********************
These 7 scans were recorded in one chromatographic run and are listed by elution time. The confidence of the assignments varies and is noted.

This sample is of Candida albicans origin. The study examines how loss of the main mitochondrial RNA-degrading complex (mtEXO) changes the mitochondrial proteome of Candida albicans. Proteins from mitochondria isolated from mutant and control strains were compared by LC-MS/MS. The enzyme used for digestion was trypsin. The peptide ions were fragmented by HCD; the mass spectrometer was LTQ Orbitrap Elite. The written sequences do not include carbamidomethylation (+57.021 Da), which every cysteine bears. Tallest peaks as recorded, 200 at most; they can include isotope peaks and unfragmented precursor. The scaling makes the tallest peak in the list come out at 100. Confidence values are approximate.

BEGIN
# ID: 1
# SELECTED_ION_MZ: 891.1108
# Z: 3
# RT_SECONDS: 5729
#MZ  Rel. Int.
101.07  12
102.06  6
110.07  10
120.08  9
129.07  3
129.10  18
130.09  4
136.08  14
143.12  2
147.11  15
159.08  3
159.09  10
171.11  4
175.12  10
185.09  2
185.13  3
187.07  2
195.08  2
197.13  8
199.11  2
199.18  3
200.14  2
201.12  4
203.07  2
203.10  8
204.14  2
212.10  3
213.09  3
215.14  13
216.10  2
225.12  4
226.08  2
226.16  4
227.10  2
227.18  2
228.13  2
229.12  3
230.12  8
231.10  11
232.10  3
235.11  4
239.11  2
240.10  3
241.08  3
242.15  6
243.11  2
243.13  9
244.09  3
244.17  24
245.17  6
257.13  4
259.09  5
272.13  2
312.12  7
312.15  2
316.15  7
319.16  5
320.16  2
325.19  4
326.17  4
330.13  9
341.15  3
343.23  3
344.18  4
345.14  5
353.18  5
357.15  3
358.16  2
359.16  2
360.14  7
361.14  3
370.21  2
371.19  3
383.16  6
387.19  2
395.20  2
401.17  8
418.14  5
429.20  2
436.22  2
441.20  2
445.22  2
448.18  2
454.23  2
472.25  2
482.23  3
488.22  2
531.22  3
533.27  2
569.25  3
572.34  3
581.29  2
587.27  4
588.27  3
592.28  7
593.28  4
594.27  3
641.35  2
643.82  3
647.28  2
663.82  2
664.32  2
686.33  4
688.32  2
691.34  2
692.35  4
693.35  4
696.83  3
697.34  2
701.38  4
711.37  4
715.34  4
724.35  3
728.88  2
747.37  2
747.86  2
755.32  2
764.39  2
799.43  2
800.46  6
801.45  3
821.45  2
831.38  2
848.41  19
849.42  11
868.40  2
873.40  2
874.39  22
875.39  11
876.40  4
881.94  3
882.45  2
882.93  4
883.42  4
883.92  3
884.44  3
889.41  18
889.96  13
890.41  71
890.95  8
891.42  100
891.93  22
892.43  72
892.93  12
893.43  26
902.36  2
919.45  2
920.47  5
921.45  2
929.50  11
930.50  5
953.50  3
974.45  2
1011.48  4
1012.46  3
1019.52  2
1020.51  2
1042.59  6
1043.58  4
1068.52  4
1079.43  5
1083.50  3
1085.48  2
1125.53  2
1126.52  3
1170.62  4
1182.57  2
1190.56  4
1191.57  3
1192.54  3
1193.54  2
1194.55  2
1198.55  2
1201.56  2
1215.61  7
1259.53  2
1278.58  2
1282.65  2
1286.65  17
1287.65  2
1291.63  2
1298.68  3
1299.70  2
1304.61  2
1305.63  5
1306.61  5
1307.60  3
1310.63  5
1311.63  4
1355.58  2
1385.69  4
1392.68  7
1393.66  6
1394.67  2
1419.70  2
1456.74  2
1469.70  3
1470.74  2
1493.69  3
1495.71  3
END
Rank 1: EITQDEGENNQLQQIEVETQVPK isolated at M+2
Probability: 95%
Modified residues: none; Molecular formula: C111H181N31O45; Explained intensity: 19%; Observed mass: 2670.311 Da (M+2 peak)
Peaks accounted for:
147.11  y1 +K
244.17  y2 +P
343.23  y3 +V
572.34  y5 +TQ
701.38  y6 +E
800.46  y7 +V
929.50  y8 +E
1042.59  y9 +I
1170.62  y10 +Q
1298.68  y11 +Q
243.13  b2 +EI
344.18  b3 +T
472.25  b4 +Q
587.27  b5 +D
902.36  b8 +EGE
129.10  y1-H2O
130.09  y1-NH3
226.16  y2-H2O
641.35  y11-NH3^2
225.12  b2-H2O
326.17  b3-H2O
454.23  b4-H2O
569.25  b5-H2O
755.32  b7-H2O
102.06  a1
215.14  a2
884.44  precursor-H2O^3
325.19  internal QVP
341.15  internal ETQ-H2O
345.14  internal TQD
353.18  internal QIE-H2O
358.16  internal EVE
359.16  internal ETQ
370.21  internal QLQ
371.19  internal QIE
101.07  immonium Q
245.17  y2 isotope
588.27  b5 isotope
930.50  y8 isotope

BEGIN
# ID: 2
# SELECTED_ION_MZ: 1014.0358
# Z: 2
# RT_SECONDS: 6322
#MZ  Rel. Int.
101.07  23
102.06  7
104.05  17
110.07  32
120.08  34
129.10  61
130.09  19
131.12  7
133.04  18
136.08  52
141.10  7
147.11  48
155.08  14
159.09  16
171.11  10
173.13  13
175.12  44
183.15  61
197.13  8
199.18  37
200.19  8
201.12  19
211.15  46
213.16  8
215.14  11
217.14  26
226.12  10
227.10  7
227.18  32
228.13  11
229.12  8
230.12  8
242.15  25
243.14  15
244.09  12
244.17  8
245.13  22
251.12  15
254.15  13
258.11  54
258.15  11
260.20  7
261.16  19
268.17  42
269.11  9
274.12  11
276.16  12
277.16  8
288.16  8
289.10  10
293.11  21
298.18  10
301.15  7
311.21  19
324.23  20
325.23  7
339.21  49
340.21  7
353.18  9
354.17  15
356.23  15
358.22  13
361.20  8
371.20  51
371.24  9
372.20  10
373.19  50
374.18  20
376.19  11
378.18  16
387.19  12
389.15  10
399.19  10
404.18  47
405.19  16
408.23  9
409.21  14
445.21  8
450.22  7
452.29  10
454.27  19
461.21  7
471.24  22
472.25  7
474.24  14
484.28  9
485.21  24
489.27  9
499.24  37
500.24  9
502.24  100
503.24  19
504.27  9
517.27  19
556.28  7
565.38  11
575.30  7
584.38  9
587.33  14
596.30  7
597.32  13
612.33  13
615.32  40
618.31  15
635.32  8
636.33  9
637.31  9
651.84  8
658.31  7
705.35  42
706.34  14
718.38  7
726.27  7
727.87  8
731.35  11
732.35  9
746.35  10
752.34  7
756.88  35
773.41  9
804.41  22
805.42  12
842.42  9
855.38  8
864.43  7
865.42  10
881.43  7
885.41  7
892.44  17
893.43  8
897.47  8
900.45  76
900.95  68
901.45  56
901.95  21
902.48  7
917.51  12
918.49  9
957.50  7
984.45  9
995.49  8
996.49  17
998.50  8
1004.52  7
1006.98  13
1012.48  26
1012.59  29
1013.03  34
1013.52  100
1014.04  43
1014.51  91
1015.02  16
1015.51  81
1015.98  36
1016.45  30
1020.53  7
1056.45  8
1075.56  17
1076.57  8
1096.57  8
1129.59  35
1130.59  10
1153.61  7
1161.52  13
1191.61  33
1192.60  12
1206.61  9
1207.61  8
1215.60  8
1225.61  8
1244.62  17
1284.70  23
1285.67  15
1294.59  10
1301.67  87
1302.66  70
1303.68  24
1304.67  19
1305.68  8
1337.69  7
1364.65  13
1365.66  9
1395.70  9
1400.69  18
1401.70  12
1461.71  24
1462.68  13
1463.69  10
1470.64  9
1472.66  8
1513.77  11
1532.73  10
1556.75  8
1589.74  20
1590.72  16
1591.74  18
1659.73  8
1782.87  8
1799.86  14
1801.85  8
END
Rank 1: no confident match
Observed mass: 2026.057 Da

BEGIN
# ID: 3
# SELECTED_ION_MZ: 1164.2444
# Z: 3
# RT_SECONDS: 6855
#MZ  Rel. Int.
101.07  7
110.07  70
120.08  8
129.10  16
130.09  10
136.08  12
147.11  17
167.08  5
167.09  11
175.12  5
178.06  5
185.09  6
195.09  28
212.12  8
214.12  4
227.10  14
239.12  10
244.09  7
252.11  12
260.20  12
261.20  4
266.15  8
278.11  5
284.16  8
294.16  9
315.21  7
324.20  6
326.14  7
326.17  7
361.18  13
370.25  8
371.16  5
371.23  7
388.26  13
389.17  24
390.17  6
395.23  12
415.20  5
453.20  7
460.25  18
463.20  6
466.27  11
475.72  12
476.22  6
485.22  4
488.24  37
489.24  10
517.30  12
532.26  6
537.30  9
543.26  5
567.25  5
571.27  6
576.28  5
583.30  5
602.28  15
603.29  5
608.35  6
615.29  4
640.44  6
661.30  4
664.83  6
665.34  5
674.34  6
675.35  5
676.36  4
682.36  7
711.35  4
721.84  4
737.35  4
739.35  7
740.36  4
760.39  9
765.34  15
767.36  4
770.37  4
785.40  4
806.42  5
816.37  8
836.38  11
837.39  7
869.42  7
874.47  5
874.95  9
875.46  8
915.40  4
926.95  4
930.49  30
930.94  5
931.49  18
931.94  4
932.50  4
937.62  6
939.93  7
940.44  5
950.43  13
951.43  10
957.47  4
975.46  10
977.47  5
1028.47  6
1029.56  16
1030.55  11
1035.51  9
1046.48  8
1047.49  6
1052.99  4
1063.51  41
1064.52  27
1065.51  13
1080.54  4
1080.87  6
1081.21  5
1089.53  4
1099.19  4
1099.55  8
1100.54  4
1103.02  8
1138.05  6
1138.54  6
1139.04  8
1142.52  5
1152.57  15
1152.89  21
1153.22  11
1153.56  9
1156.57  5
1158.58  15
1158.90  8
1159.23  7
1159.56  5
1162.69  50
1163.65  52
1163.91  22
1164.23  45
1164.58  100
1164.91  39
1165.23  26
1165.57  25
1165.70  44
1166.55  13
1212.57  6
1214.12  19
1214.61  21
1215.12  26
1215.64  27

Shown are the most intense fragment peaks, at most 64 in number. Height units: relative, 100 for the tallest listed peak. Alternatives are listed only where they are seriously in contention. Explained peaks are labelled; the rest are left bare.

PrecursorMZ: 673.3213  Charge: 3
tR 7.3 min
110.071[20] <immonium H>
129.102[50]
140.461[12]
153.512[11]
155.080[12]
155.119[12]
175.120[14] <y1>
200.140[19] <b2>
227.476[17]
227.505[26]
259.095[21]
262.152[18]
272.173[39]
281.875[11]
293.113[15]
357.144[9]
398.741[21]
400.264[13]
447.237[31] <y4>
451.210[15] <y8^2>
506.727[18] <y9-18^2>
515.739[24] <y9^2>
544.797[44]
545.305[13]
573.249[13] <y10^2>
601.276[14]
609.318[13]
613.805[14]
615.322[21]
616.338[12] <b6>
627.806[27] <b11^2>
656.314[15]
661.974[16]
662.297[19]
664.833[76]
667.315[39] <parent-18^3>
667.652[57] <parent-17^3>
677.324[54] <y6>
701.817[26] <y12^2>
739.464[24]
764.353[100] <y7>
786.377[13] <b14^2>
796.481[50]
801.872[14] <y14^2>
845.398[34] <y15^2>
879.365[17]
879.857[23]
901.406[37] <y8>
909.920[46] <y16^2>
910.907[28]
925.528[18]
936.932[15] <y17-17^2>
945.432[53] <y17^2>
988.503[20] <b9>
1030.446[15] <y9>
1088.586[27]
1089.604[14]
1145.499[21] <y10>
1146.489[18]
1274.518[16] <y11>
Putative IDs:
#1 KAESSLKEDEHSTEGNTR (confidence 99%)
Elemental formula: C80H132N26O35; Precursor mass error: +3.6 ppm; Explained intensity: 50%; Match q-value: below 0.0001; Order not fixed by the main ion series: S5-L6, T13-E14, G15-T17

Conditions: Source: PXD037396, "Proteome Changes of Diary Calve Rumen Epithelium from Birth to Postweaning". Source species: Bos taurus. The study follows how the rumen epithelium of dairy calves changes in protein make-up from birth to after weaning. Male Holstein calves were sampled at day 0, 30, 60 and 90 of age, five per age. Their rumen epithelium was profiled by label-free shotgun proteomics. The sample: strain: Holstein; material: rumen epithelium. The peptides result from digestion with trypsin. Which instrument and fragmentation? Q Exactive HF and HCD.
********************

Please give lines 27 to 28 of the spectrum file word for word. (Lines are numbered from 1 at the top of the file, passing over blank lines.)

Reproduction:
197.13  8
199.11  2